At a recent ceremony marking the 75th anniversary of the Allied invasion of southern France, President Emmanuel Macron paid homage to the ‘forgotten’ troops from various African states that fought in the French army during the Second World War.
“Without them, we would not be”, Macron said of the troops, at a military cemetery in the town of Saint-Raphaël. Macron encouraged local mayors to commemorate these troops by naming streets and squares after them, saying, “We can never forget their sacrifice.”
During the war, hundreds of thousands of troops came, often forcibly, from Senegal, Algeria, and many other parts of France’s colonial empire.
During their deployment, these soldiers often fared worse than white French troops in terms of rank, rations and casualties. While France fell early in the war, these soldiers were at a greater risk of death if captured by the Nazis.[book-strip index="1" style="buy"]
As the battle to free France progressed, De Gaulle insisted that the liberation of Paris should be led by his forces (and not the Resistance). The Allies agreed on the basis that it be a ‘whites only’ operation – no small task given that most French army units at that time were comprised of over two-thirds black colonial soldiers.
This decision also meant that black and Arab troops were absent in the victory parades. One prominent black resistance fighter by the name of Georges Dukson was rewarded for his fighting by being kicked out of the victory parade at gunpoint.
So when De Gaulle said that France was "Liberated by herself, liberated by her people”, he ignored not only the role of Allied armies (and Pétainist collaborators), but also the actual composition of his army.[book-strip index="2" style="buy"]
During the occupation of France, those black and Arab soldiers who were captured but not killed were separated from their white counterparts by their captors. One such group of around 1,000 soldiers, after surviving four years a German prisoner camp, De Gualle ordered to be sent from France to the await discharge in the Thiaroye base in Dakar, Senegal. When they protested about the wages still owed to them, the French army opened fire. The dead were buried in a mass grave.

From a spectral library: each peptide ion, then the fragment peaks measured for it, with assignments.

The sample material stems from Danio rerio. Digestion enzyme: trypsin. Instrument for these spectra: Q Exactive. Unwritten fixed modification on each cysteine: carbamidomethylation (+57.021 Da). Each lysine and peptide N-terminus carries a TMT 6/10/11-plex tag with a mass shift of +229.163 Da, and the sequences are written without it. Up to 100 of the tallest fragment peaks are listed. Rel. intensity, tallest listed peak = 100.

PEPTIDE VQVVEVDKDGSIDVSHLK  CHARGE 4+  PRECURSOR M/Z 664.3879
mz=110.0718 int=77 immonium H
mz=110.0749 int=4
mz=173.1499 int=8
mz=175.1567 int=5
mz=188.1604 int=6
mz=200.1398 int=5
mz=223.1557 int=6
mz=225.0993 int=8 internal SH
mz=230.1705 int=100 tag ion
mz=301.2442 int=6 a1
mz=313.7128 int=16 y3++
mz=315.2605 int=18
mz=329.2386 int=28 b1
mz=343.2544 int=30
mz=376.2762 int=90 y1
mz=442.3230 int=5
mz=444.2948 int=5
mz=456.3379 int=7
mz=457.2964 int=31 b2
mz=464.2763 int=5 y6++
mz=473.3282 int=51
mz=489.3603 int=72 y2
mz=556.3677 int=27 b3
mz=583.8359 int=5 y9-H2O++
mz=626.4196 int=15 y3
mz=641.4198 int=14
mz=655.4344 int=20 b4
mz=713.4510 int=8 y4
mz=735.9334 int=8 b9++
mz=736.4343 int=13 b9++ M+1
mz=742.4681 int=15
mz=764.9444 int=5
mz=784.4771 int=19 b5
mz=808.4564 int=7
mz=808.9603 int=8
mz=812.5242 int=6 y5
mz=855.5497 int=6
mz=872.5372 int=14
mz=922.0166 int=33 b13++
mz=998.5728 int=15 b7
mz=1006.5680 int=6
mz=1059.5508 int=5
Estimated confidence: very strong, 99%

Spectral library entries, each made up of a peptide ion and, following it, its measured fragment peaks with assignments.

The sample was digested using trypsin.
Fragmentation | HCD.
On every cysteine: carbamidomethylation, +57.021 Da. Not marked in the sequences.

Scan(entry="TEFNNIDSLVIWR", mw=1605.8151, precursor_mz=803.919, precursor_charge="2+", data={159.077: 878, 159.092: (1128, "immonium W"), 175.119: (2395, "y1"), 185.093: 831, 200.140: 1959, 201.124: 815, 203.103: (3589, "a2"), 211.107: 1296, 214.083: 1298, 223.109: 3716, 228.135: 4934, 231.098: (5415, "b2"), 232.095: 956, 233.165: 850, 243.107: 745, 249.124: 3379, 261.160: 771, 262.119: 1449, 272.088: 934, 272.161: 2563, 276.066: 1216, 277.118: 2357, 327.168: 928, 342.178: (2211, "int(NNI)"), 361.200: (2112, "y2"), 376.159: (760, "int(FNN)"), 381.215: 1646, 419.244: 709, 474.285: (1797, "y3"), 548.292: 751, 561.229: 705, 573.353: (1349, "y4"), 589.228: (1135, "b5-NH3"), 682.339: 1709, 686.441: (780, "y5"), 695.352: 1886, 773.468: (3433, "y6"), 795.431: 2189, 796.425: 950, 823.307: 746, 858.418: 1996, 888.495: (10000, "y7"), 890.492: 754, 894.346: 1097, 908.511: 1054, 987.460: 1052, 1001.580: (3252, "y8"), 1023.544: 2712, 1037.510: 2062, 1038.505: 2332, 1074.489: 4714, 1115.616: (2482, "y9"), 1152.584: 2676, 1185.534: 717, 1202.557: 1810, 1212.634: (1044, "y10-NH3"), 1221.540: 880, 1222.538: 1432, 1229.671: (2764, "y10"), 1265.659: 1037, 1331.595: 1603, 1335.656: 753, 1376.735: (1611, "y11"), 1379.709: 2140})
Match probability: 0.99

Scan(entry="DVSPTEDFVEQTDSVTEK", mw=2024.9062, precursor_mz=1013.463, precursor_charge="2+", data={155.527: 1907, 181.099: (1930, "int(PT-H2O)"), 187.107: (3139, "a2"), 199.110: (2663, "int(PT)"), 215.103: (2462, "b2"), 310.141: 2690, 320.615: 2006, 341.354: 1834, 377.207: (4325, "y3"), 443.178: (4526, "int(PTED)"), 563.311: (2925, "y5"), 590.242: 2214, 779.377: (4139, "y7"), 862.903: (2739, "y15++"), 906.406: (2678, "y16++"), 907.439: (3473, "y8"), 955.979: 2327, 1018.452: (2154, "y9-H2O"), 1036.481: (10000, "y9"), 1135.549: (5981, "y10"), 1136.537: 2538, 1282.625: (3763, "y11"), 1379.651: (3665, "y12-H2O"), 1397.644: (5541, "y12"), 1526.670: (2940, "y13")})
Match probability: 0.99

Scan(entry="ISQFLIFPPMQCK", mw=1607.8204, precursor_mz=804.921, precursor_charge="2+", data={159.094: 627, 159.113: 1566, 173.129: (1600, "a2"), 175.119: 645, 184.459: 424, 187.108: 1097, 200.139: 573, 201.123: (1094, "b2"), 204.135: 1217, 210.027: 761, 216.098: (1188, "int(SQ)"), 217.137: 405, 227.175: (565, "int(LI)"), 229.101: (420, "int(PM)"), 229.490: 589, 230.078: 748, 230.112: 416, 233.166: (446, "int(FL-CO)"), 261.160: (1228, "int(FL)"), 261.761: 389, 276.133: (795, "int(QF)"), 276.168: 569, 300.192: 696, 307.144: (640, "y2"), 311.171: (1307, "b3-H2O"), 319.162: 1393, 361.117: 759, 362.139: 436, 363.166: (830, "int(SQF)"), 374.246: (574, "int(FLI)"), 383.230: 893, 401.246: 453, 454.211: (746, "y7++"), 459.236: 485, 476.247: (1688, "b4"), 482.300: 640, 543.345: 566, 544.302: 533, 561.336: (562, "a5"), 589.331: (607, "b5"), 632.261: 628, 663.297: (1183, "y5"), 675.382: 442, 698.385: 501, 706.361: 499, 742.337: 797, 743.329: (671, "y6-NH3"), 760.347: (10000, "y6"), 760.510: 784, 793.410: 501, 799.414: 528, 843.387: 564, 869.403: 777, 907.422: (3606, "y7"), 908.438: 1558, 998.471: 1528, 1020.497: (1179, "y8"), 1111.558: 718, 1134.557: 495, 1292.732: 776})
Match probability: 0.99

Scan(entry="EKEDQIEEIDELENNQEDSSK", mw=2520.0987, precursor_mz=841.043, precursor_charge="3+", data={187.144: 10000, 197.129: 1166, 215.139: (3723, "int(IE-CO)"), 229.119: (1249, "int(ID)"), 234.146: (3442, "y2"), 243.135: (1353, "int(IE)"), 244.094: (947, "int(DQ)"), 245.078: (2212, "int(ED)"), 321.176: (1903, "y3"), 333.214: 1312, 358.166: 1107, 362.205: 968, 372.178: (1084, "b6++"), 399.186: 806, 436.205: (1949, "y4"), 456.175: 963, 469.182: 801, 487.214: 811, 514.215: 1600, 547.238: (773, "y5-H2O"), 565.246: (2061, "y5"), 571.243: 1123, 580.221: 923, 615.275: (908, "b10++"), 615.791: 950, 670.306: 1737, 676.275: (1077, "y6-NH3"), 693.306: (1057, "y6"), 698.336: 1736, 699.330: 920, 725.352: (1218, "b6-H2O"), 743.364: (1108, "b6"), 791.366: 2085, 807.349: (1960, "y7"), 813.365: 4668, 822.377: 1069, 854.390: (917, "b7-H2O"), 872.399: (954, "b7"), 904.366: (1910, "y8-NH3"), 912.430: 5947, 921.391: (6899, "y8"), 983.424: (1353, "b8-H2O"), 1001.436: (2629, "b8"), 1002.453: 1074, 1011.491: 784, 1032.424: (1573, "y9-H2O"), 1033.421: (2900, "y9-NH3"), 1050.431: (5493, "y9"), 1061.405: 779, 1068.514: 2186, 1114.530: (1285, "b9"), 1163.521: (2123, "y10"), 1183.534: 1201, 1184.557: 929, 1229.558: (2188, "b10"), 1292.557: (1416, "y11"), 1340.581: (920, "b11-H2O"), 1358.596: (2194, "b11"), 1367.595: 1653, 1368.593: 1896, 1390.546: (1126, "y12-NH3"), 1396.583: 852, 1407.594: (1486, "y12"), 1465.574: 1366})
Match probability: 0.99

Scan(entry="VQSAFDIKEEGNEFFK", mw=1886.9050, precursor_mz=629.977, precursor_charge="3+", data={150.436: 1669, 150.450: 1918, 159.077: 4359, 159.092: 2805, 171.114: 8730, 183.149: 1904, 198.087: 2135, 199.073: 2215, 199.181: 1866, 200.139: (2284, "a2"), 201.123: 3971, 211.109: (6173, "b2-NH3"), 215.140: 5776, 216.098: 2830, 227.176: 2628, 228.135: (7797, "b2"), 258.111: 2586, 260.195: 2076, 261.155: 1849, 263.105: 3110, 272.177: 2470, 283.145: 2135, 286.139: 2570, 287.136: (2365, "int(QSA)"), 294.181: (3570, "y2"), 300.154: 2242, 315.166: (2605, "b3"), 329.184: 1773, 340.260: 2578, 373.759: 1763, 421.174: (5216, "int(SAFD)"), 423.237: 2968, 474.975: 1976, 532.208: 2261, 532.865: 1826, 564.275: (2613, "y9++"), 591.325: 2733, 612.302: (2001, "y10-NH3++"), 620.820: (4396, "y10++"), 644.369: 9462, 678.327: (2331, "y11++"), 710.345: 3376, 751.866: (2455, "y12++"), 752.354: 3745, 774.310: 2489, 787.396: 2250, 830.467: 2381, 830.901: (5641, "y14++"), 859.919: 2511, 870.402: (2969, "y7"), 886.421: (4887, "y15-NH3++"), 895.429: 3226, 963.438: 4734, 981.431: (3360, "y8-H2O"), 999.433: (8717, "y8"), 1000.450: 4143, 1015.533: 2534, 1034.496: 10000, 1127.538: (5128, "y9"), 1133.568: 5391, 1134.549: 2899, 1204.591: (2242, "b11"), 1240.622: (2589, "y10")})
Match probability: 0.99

Initial estimates placed the number killed at just 35, although with many more injured. Yet historian Armelle Mabon, who has worked for years to change the official history from one of a ‘mutiny’ (in which lethal force was justified) to a ‘massacre’, estimates that the true number killed could be closer to 300.
Dozens of the soldiers who survived the slaughter were later charged with mutiny and given sentences of up to ten years. While many were released (though not found innocent) under an amnesty law in 1947, three more would die in custody. At the time of their trial, their defence lawyer said that “It is a question of money that led the [French] military to shoot them down”.
It was not till the presidency of François Hollande, almost 70 years later, that France recognised this as a crime, calling it “an act of bloody repression” on a 2012 trip to Dakar.
Mabon, the historian, worked with cartoonists to retell the tale. One artist said that he, like many French, had been ignorant of the events. "Whereas when you go to Senegal and Dakar in particular, everyone knows this story,” he said. “It is really a gaping wound and continues to poison our relations with many African countries.”[book-strip index="3" style="buy"]
For those African soldiers that survived the war, many were then expelled the country they had fought for. Later, their pensions were frozen as their countries of origin gained independence from France.